! of Partridge Street and Washington
vI
J
f I
i
>
STATE
Avenue. The house is ideally situated two blocks from the college and
four blocks fron the! most distant
sorority house, in a secluded spot
where there are no neighbors to be
annoyed by the nightly instrumental
and vocal concerts and the noise
incident to the breaking of furniture.
Gamma Kappa Phi house is now
located at 804 South Quail Street.
Edith Van Deiiburgh, '24, who was
a freshman at Cornell, has returned
to Cornell to finish her course.
Marion Moore Coleman, '20 and
her husband, Arthur P. Coleman, who
has recently secured his Ph. D. in
Russia, sailed September 13 for
Europe. Dr. Coleman has one of the
five scholarships offered to students
of the United States by the government of Czecho-Slovakia for a course
at the University of Prague.
Herbert Hornung, '25 has entered
Cornell University for his junior
year.
Psi Gamma announces the birth of
a daughter to Amy Clubly MacLoan,
'21.
MEN'S ATHLETICS
The athletics of State College this
year arc under the direction of coach
Wegner. While at Cornell, he played
en the varsity football ami baseball
teams, being a letter man in both of
these sports. It is under his direction that State will endeavor to take
its place on the field of collegiate
sports. State's prospects for the
coming season seem to be even better
than last year, in football at least,
for last season was State's first try
at the game.
New Coach Pessimist.
Coach Wegner says that he prefers
to be pessimistic in regard to State's
chances of victory. He believes that
it is better to be surprised by unexpected victory than disappointed by
unexpected defeat. While he recognizes State's material, he also acknowledges the fact that its team will have
to cope with teams of much larger
colleges where a better opportunity
is given for the selection of men for
the various teams.
Mr. Wegner's aim is to put on the
field teams that will play clean games.
He looks for every man to fight to
the finish, but ho also expects every
player on State's teams to take defeat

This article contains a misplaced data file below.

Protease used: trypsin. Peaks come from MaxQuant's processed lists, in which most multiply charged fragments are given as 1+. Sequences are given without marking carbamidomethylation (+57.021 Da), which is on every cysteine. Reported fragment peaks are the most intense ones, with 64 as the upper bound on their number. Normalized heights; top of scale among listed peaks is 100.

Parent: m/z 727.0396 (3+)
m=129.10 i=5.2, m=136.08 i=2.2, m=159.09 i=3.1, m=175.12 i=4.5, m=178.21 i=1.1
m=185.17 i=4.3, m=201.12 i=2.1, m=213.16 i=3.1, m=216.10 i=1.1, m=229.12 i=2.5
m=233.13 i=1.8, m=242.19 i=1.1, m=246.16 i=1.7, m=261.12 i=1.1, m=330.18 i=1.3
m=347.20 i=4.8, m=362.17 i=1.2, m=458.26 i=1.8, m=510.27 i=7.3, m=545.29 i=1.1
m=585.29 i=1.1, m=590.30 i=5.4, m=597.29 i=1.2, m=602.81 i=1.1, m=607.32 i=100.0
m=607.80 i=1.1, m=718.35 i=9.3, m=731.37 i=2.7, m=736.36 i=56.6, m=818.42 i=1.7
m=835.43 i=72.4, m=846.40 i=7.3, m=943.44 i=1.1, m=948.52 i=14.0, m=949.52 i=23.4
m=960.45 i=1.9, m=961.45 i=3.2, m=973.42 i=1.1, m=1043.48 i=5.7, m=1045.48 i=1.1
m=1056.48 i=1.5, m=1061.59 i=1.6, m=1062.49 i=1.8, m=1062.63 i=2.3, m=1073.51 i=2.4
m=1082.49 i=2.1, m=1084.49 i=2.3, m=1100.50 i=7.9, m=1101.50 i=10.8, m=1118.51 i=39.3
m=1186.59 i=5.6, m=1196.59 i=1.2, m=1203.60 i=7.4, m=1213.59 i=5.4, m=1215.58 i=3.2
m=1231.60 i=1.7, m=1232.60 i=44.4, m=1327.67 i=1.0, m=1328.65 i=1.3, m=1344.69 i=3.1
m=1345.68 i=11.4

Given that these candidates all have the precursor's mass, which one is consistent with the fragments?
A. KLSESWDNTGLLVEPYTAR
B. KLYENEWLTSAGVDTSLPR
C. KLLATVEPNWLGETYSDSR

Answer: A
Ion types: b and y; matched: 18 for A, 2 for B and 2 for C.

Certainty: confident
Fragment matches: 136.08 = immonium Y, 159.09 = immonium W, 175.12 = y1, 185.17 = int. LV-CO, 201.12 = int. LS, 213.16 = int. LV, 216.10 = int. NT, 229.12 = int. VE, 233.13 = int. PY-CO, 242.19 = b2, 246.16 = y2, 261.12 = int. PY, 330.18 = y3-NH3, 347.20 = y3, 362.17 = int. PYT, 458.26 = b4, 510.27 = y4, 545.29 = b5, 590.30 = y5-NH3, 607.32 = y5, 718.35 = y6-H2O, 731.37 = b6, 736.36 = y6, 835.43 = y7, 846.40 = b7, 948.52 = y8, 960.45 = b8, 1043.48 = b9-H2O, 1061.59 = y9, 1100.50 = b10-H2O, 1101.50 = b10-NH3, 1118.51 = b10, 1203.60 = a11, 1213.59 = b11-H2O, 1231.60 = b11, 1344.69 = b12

in a sportsman like manner.
Asks for Loyal SupportMost of all he. wants the support
of every State College man and
woman. The men fighting on the
field will do their share, but without
the support of the rest of the college
it will seem like slow work at the I
best. We do not want our men to
play individual games; we want them
to play for State. Let's show our
college spirit by coming out to the
games and giving our support.
BUY YOUR SONG BOOK
The new State College song books,
published for the first time last year
are now on sale in the Co-op for one
dollar and fifty cents. These new
song books have in them all of the
State College songs, all of the worthwhile songs of other colleges, as well
as all of the traditional college songs,
such as, Solomon Levi, Noah's Ark,
Drink to Me Only With Thine Eyes,
and Dixie.
Many of the upper classmen have
their new song books, but there are
many who have not. Now is their
cbance to get them. None of the
freshmen have them. They must get
them. It is now the season of class
"sings", college "sings"! To be up
to the fashion of the minute we must
have a song book. Buy Yours Now.
COLLEGE
N E VV S, S E P T. 2 8 ,
1923
Page Three
When Henry
rang the bell
JOSEPH HENRY
1797-1878
If any bell was ever heard around the
world, Joseph Henry rang it in his
famous experiment at the Albany
Academy. The amazing development
of the electrical industry traces back
to this schoolmaster's coil of insulated
wire and his electro-magnet that lifted
a ton of iron.
Born at Albany, N. Y., where
he became teacher of mathematics and physics in Albany
Academy. Leading American
physicist of his time. First
director of the Smithsonian
Institution.
Four years later when Morse used
Henry's electro-magnet to invent the
telegraph, Henry congratulated him
warmly and unselfishly.
The principle of Henry's coil of wire is
utilized by the General Electric Company in motors and generators that
light cities, drive railroad trains, do
away with household drudgery and
perform the work cf millions of men.
The work that Was begun
by pioneers like Joseph
Henry is being carried on
by the scientists in the Research Laboratories of the
General Electric Company.
Theyare constantlysearching for fundamental principles in order that electricity may be of greater
service to mankind.
GENERAL ELECTRIC
Y. W. C. A. RECEPTION
Juniors—Freshmen
The Y. W. C. A. reception to be
held this Friday at eight o'clock in
the college gymnasium offers especially to the juniors and freshmen an
opportunity for a jolly time while
informally enlarging acquaintance
with some of the most attractive girls
in college. The invitation of Y. W.
is not less cordially extended to the
faculty and the Y. Cabinet and committee members.
Come and meet the professor whose
personality has especially attracted
you in the classroom. Learn to know
your junior sister better, or make
the acquaintance of somebody else's
junior sister whom you have wished
to know, but found rather difficult
to meet in classroom or hall. Find
out who your classmates are. Your
ingenuity might be needed in planing an impromptu stunt or in helping
rome homesick person to forget her
lonliness.
We are sure that the committees,
the chairmen of which are: Entertainment Committee, Margaret Eaton